The countries in green have secured the most doses, while the countries in red and orange have secured the least. Canada, for example, has secured enough doses to fully vaccinate its entire population more than four times over, while India, a major COVID hot spot, lagging behind in vaccine purchases.

There's also stark differences in the number of vaccine doses administered in the past 30 days. The countries in green have immunized the most people, while the countries in red and orange have vaccinated the least.

Joining me now from Falls Church, Virginia, is Rupali Limaye. He's the director of behavioral and implementation science for the International Vaccine Access Center at the Johns Hopkins School of Public Health. Try fitting that on your business card.

I'm glad you could be with us, because it's such an important issue. There is a natural inclination by nations, I think, to vaccinate their own, prioritize their own, before looking outwards. It's understandable, I think, but is there a moral imperative, too, in terms of the global need when it comes to vaccines? RUPALI LIMAYE, DIRECTOR OF BEHAVIORAL AND IMPLEMENTATION SCIENCE,

INTERNATIONAL VACCINE ACCESS CENTER, JOHNS HOPKINS SCHOOL OF PUBLIC HEALTH: I think the first issues is that diseases don't respect borders. We see that very well illustrated through this COVID-19 pandemic, and I think the biggest challenge we're really facing is really reaching countries in lower and middle income settings that are struggling with epidemics out of their control that don't have strong healthcare systems to deliver vaccines, and so they're dealing with a lot more issues than, I think, higher-income countries are.

HOLMES: One of your specialties, your focus has been particularly vaccine hesitancy. I mean, should the focus be on convincing the hesitant and getting them to have a tent, and getting them vaccinated, before sending vaccines to other countries? Or do you think it can be done simultaneously? It doesn't have to be either/or?

LIMAYE: I think it has to be simultaneously. I think a couple of things the questions that we look at with regards to the global vaccine rollout, the biggest challenge that COVAX is facing is really export controls related to raw materials. And there's a couple of ways that higher-income countries can focus on that.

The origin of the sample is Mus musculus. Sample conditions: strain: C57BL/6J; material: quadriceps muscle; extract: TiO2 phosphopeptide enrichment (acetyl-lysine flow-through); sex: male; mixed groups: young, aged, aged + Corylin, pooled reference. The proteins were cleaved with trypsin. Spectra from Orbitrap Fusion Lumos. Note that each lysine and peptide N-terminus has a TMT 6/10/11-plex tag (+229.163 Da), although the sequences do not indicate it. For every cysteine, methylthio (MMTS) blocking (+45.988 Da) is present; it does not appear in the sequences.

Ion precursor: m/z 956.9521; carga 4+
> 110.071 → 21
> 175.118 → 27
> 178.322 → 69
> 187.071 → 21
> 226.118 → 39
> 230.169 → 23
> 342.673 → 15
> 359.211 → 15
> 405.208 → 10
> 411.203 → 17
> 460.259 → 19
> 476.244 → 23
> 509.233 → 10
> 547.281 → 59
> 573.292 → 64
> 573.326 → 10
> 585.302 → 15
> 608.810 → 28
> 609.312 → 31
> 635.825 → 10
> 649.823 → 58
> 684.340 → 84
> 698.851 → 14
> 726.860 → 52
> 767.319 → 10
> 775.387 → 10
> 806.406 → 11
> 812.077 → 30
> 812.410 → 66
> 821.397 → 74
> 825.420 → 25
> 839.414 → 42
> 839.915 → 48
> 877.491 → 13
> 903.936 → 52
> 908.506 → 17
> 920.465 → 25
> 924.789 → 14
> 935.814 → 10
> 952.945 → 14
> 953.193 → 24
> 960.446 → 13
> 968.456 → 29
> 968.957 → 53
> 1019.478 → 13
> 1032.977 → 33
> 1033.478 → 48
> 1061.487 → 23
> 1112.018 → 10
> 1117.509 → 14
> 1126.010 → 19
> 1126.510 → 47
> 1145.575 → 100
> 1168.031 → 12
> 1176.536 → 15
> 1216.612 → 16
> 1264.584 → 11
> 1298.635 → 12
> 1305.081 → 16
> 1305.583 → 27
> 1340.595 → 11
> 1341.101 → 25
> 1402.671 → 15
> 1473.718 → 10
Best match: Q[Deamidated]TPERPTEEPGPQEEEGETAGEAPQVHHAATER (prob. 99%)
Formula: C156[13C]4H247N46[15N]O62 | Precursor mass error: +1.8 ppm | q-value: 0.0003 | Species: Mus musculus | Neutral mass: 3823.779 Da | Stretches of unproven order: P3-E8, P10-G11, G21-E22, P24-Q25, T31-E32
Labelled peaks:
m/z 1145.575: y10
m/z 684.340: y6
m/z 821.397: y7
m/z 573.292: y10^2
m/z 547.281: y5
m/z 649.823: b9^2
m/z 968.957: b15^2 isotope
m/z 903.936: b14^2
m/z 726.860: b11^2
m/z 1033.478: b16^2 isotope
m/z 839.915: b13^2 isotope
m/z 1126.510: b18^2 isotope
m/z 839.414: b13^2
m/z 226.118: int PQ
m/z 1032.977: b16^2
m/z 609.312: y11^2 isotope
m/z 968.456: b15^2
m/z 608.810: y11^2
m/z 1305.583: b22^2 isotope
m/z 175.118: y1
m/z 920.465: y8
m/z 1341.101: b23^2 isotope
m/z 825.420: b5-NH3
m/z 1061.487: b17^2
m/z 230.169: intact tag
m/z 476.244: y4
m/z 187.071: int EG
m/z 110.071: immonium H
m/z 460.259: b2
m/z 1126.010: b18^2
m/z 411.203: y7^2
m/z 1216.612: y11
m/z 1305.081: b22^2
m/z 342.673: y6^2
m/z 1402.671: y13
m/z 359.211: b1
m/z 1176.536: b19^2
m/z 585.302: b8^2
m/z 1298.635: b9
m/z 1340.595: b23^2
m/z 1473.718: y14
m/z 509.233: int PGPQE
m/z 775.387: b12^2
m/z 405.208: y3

They can assist with waiving patents. The second thing that they can do is really focusing on making sure that there's access to ingredients, as well as manufacturing for the vaccines.

And I think when we think about these, it doesn't mean that we're neglecting people in our own country. I think it's important to think about where people are at highest risk, how we can get the vaccine product to them, and how we ensure vaccine equity. Because the only way we're going to be able to stop this pandemic is through global cooperation.

HOLMES: And when it comes to hesitancy itself, what do you say to people who say, I'm just not going to get it? I'm worried.

LIMAYE: Yes, so here in the United States, we talk a little bit about the context here, and we've been able to vaccinate more than one-third of the population here.

I think, in addition to that, what we're starting to see now is, so far, we've been essentially vaccinating people that wanted the vaccine. So we're starting to see a drop-off with regards to vaccinations.

And so, there's a couple of ways I think, with regards to hesitancy, people really need to feel as though they're being listened to. We have to use trust. We have to be empathetic, and I think those are some key issues that we've seen.

You know, regardless of whether or not it's a COVID-19 vaccine but any type of vaccine. And so I think using those principles, still, to communicate with people is very effective. We're seeing here in the United States that there is still huge pockets, as you probably know, of hesitancy among populations that are at higher risk. So we're talking communities of color specifically. We're also seeing